Building an upskilling-focused, continuous learning culture is a critical step for HR teams out to close skills gaps and level up their workforce. But success pivots on employee commitment, too. HR teams should engage with employees to develop L&D programmes that are bespoke, targeted, and have a clear value-add. Make engaging experience design a priority.  Modern features such as gamification, multimedia, collaboration, and analytics help ensure appropriate content is delivered – and remembered.

Targeted training
Once HR teams have built a granular view of the skills needed in their workforce, and developed a programme that is going to work for learners, how is it best implemented?

There is no one-size-fits-all approach to effective skills development. Each individual employee has unique skills and learning style, so a big part of the answer is personalisation. A modern learning platform can deliver bespoke, targeted training to each employee – and it can do it at scale. A platform that uses automation to map out skills, recommend training specific to a job role, and deliver bespoke training based on individual learner style can foster human connections, enabling mentorship that bridges the online and offline world.

With learning at the heart of innovation and progress, the right learning platforms can unlock huge potential for businesses.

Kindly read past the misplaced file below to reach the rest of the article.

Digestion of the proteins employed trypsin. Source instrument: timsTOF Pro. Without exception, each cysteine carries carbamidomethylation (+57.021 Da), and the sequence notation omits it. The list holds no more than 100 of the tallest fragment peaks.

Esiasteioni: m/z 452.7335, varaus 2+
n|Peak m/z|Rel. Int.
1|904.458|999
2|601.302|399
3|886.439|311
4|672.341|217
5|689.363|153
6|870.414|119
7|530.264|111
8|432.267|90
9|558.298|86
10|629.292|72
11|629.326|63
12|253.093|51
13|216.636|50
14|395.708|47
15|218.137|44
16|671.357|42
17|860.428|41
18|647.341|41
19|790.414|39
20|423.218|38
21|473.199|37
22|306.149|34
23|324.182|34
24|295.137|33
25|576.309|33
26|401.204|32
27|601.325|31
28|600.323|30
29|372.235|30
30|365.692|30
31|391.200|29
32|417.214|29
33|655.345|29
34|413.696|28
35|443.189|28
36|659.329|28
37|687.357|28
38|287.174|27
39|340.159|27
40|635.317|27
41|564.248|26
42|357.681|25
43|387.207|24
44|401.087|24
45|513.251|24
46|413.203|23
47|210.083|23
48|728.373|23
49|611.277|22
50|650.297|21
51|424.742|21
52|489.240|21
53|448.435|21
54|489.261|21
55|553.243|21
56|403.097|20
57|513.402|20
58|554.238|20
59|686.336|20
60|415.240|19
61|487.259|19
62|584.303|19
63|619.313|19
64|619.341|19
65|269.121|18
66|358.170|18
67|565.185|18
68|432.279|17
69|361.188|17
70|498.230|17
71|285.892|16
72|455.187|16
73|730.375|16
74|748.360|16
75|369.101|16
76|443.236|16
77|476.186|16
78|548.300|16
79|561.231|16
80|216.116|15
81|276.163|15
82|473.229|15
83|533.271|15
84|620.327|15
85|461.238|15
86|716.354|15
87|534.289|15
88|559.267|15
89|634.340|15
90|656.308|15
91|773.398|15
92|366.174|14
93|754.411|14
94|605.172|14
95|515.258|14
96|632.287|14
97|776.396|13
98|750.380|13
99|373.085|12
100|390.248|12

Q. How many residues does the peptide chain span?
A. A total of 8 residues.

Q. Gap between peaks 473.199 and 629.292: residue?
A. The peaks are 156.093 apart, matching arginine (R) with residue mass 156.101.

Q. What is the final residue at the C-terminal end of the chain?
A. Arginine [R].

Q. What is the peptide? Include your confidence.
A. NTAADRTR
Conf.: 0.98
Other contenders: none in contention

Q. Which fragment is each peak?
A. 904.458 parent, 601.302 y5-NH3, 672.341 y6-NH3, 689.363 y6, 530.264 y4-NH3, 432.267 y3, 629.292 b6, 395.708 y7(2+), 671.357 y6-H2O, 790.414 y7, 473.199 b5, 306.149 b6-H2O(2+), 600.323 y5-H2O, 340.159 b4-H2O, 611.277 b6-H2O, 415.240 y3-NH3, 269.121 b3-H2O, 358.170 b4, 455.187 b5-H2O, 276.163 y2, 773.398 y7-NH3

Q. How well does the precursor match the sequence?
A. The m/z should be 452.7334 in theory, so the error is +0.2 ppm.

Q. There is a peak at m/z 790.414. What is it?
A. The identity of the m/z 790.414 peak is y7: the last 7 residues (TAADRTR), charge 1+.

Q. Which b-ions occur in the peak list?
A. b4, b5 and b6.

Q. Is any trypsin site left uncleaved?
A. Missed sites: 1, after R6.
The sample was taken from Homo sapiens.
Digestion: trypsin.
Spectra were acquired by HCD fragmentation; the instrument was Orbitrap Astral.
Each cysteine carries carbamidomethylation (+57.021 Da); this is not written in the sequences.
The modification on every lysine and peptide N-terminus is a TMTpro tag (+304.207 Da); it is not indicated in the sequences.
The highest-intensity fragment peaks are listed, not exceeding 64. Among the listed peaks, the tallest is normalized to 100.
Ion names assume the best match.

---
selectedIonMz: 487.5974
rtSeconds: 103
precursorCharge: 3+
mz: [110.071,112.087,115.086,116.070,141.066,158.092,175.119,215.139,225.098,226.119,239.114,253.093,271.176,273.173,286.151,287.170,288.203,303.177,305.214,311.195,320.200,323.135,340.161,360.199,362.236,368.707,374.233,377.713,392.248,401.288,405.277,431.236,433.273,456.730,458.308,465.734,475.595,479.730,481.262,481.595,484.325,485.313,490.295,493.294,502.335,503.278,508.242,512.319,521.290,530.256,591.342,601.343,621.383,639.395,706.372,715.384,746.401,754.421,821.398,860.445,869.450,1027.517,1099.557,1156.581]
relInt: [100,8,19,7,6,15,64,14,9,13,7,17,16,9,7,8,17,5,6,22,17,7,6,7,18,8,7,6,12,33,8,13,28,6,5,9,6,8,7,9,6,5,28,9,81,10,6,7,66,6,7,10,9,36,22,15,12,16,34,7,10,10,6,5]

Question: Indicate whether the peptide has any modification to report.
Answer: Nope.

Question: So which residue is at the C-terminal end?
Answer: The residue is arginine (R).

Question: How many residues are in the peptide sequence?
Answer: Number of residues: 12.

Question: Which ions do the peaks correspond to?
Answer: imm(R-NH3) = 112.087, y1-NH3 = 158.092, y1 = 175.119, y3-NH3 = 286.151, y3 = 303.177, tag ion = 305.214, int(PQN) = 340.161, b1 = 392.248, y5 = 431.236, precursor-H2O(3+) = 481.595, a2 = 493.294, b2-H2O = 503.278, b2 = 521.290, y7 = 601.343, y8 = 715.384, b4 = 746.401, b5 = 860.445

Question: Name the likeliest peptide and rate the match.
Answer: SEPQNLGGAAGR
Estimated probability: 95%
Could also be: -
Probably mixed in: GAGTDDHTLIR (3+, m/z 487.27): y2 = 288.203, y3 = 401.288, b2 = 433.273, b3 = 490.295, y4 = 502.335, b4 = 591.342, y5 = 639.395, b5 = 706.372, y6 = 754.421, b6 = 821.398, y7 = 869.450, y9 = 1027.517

Plugging the gaps
Ingraining skills development into organisational culture will without doubt improve business resilience and employee retention. Businesses can realise formidable gains from upskilling their workforce — but truly targeted, skills-focused training programmes take a lot of work. Supporting them with appropriate technology frees HR teams to focus on the strategic direction of the business and be confident that their workforce are primed to support current and future goals.

    Read more

    Latest News

    Read More

    Building resilience is more than just yoga and mindfulness sessions

    19 April 2024

    Newsletter

    Receive the latest HR news and strategic content

    Please note, as per the GDPR Legislation, we need to ensure you are ‘Opted In’ to receive updates from ‘theHRDIRECTOR’. We will NEVER sell, rent, share or give away your data to third parties. We only use it to send information about our products and updates within the HR space To see our Privacy Policy – click here

    Latest HR Jobs

    The University of Manchester – Director's OfficeSalary: Competitive

    Work with directors and teams to develop and deliver the EDI strategy. Ensure directors and teams are trained and confident to champion EDI across all

    Role: Human Resources Director Location: London Salary: Up to £85,000 Bonus & Benefits An exciting opportunity has arisen for an experienced HR Director to join

    Moulton CollegeSalary: £30,203 to £34,022 pa

    Read the latest digital issue of theHRDIRECTOR for FREE

    Read the latest digital issue of theHRDIRECTOR for FREE